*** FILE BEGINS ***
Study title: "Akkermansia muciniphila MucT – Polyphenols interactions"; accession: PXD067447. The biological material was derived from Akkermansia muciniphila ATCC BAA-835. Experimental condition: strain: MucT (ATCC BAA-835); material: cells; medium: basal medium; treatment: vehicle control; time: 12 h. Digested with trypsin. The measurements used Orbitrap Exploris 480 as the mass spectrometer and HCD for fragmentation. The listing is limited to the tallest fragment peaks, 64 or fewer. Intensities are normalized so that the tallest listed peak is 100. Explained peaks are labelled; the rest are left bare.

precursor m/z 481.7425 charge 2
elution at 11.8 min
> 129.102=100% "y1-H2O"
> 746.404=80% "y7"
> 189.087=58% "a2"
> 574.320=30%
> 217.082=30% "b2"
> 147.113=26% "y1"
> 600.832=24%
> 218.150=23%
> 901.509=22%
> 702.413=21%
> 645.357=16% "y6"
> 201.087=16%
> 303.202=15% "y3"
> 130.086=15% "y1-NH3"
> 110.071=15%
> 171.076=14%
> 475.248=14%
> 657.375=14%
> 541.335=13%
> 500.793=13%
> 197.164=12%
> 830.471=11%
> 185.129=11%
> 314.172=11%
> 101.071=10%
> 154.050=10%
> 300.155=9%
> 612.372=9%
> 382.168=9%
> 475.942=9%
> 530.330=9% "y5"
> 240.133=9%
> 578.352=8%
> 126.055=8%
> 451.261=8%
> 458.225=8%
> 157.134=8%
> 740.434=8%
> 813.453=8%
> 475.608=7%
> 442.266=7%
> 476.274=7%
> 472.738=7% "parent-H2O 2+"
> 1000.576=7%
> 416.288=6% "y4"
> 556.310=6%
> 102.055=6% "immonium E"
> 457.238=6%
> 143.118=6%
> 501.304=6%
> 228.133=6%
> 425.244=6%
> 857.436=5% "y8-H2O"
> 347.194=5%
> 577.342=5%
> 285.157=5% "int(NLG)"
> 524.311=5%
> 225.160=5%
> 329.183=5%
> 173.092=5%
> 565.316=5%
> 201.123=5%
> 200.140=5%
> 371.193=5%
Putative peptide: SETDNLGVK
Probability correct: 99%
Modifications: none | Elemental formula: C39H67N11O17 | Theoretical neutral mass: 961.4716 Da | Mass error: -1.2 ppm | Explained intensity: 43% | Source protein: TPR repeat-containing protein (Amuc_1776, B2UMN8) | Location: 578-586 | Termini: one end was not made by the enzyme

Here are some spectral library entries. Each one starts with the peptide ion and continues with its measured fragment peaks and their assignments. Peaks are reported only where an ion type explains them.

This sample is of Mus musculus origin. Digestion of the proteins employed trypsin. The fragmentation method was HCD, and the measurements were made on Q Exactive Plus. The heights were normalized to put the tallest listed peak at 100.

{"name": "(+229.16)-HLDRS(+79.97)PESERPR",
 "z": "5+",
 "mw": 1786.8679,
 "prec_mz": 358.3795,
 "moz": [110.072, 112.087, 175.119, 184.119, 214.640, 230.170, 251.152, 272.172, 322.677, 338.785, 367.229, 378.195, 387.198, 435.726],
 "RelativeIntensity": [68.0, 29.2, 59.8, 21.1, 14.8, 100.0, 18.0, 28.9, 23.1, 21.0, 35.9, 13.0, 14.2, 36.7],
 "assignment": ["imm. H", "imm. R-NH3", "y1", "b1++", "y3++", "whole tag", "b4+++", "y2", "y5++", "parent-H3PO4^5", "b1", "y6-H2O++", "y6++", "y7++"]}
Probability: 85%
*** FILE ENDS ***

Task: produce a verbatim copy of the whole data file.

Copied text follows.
Study title: "Akkermansia muciniphila MucT – Polyphenols interactions"; accession: PXD067447. The biological material was derived from Akkermansia muciniphila ATCC BAA-835. Experimental condition: strain: MucT (ATCC BAA-835); material: cells; medium: basal medium; treatment: vehicle control; time: 12 h. Digested with trypsin. The measurements used Orbitrap Exploris 480 as the mass spectrometer and HCD for fragmentation. The listing is limited to the tallest fragment peaks, 64 or fewer. Intensities are normalized so that the tallest listed peak is 100. Explained peaks are labelled; the rest are left bare.

precursor m/z 481.7425 charge 2
elution at 11.8 min
> 129.102=100% "y1-H2O"
> 746.404=80% "y7"
> 189.087=58% "a2"
> 574.320=30%
> 217.082=30% "b2"
> 147.113=26% "y1"
> 600.832=24%
> 218.150=23%
> 901.509=22%
> 702.413=21%
> 645.357=16% "y6"
> 201.087=16%
> 303.202=15% "y3"
> 130.086=15% "y1-NH3"
> 110.071=15%
> 171.076=14%
> 475.248=14%
> 657.375=14%
> 541.335=13%
> 500.793=13%
> 197.164=12%
> 830.471=11%
> 185.129=11%
> 314.172=11%
> 101.071=10%
> 154.050=10%
> 300.155=9%
> 612.372=9%
> 382.168=9%
> 475.942=9%
> 530.330=9% "y5"
> 240.133=9%
> 578.352=8%
> 126.055=8%
> 451.261=8%
> 458.225=8%
> 157.134=8%
> 740.434=8%
> 813.453=8%
> 475.608=7%
> 442.266=7%
> 476.274=7%
> 472.738=7% "parent-H2O 2+"
> 1000.576=7%
> 416.288=6% "y4"
> 556.310=6%
> 102.055=6% "immonium E"
> 457.238=6%
> 143.118=6%
> 501.304=6%
> 228.133=6%
> 425.244=6%
> 857.436=5% "y8-H2O"
> 347.194=5%
> 577.342=5%
> 285.157=5% "int(NLG)"
> 524.311=5%
> 225.160=5%
> 329.183=5%
> 173.092=5%
> 565.316=5%
> 201.123=5%
> 200.140=5%
> 371.193=5%
Putative peptide: SETDNLGVK
Probability correct: 99%
Modifications: none | Elemental formula: C39H67N11O17 | Theoretical neutral mass: 961.4716 Da | Mass error: -1.2 ppm | Explained intensity: 43% | Source protein: TPR repeat-containing protein (Amuc_1776, B2UMN8) | Location: 578-586 | Termini: one end was not made by the enzyme

Here are some spectral library entries. Each one starts with the peptide ion and continues with its measured fragment peaks and their assignments. Peaks are reported only where an ion type explains them.

This sample is of Mus musculus origin. Digestion of the proteins employed trypsin. The fragmentation method was HCD, and the measurements were made on Q Exactive Plus. The heights were normalized to put the tallest listed peak at 100.

{"name": "(+229.16)-HLDRS(+79.97)PESERPR",
 "z": "5+",
 "mw": 1786.8679,
 "prec_mz": 358.3795,
 "moz": [110.072, 112.087, 175.119, 184.119, 214.640, 230.170, 251.152, 272.172, 322.677, 338.785, 367.229, 378.195, 387.198, 435.726],
 "RelativeIntensity": [68.0, 29.2, 59.8, 21.1, 14.8, 100.0, 18.0, 28.9, 23.1, 21.0, 35.9, 13.0, 14.2, 36.7],
 "assignment": ["imm. H", "imm. R-NH3", "y1", "b1++", "y3++", "whole tag", "b4+++", "y2", "y5++", "parent-H3PO4^5", "b1", "y6-H2O++", "y6++", "y7++"]}
Probability: 85%